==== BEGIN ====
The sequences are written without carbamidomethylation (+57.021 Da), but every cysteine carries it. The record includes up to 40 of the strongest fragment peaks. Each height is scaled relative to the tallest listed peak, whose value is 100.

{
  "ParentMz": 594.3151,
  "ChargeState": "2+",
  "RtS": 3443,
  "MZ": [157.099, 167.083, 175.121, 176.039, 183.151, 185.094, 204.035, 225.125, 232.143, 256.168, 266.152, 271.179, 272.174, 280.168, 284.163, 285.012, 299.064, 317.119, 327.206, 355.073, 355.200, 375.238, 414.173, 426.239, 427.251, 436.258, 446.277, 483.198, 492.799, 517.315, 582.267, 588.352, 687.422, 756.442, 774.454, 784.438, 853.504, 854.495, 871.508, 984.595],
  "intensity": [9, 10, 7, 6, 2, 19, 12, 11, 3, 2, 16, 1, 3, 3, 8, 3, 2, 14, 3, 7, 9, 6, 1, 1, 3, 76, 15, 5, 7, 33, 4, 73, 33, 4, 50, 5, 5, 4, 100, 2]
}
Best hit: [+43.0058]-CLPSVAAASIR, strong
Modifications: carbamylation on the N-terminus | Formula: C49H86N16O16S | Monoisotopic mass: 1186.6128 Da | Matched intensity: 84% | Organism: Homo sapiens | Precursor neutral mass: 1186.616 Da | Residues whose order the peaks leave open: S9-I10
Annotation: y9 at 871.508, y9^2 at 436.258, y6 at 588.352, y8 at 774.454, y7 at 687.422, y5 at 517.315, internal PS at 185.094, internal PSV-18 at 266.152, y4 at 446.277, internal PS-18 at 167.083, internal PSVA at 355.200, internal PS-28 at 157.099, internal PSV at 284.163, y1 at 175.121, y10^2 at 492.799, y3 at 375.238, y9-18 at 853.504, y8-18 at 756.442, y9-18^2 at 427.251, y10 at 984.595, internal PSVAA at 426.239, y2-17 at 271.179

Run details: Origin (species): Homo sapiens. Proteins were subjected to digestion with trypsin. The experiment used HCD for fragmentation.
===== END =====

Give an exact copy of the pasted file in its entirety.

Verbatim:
The sequences are written without carbamidomethylation (+57.021 Da), but every cysteine carries it. The record includes up to 40 of the strongest fragment peaks. Each height is scaled relative to the tallest listed peak, whose value is 100.

{
  "ParentMz": 594.3151,
  "ChargeState": "2+",
  "RtS": 3443,
  "MZ": [157.099, 167.083, 175.121, 176.039, 183.151, 185.094, 204.035, 225.125, 232.143, 256.168, 266.152, 271.179, 272.174, 280.168, 284.163, 285.012, 299.064, 317.119, 327.206, 355.073, 355.200, 375.238, 414.173, 426.239, 427.251, 436.258, 446.277, 483.198, 492.799, 517.315, 582.267, 588.352, 687.422, 756.442, 774.454, 784.438, 853.504, 854.495, 871.508, 984.595],
  "intensity": [9, 10, 7, 6, 2, 19, 12, 11, 3, 2, 16, 1, 3, 3, 8, 3, 2, 14, 3, 7, 9, 6, 1, 1, 3, 76, 15, 5, 7, 33, 4, 73, 33, 4, 50, 5, 5, 4, 100, 2]
}
Best hit: [+43.0058]-CLPSVAAASIR, strong
Modifications: carbamylation on the N-terminus | Formula: C49H86N16O16S | Monoisotopic mass: 1186.6128 Da | Matched intensity: 84% | Organism: Homo sapiens | Precursor neutral mass: 1186.616 Da | Residues whose order the peaks leave open: S9-I10
Annotation: y9 at 871.508, y9^2 at 436.258, y6 at 588.352, y8 at 774.454, y7 at 687.422, y5 at 517.315, internal PS at 185.094, internal PSV-18 at 266.152, y4 at 446.277, internal PS-18 at 167.083, internal PSVA at 355.200, internal PS-28 at 157.099, internal PSV at 284.163, y1 at 175.121, y10^2 at 492.799, y3 at 375.238, y9-18 at 853.504, y8-18 at 756.442, y9-18^2 at 427.251, y10 at 984.595, internal PSVAA at 426.239, y2-17 at 271.179

Run details: Origin (species): Homo sapiens. Proteins were subjected to digestion with trypsin. The experiment used HCD for fragmentation.